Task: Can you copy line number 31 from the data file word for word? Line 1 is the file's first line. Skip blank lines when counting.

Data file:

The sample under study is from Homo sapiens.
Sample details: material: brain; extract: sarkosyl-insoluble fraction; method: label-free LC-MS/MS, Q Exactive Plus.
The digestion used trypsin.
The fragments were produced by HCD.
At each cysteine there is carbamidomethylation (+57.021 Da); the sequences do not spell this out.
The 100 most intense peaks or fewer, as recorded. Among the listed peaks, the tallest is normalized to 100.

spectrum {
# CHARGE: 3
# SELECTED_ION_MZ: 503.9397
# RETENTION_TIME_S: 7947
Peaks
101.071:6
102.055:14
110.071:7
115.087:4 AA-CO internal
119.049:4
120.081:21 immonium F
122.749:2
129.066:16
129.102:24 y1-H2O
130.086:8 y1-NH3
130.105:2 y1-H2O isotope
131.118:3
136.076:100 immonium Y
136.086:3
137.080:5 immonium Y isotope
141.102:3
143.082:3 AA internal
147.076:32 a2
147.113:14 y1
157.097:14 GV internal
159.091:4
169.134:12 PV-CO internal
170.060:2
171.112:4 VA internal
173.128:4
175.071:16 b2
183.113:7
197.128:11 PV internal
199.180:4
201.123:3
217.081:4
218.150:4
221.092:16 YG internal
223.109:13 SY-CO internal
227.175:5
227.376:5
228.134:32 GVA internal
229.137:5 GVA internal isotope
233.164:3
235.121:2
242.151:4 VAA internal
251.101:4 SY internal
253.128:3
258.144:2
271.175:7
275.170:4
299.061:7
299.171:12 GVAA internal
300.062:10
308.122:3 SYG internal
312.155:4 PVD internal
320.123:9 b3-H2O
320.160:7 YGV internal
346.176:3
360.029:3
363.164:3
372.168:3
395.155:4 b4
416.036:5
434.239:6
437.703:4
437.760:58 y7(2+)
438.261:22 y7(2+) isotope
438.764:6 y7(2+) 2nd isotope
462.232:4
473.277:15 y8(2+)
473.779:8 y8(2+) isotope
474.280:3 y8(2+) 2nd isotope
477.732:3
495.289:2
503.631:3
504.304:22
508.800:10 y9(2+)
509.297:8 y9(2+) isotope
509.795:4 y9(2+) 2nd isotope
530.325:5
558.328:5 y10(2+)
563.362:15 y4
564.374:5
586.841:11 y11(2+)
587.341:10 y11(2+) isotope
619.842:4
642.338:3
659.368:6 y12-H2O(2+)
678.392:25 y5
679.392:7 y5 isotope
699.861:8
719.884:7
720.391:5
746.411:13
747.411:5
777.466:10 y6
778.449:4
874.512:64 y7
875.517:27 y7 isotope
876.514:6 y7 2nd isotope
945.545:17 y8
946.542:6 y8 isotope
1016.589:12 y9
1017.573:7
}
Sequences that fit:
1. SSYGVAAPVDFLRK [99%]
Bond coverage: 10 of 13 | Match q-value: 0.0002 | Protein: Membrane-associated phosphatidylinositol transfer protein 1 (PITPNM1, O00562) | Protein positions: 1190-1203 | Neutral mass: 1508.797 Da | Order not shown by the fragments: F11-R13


157.097:14 GV internal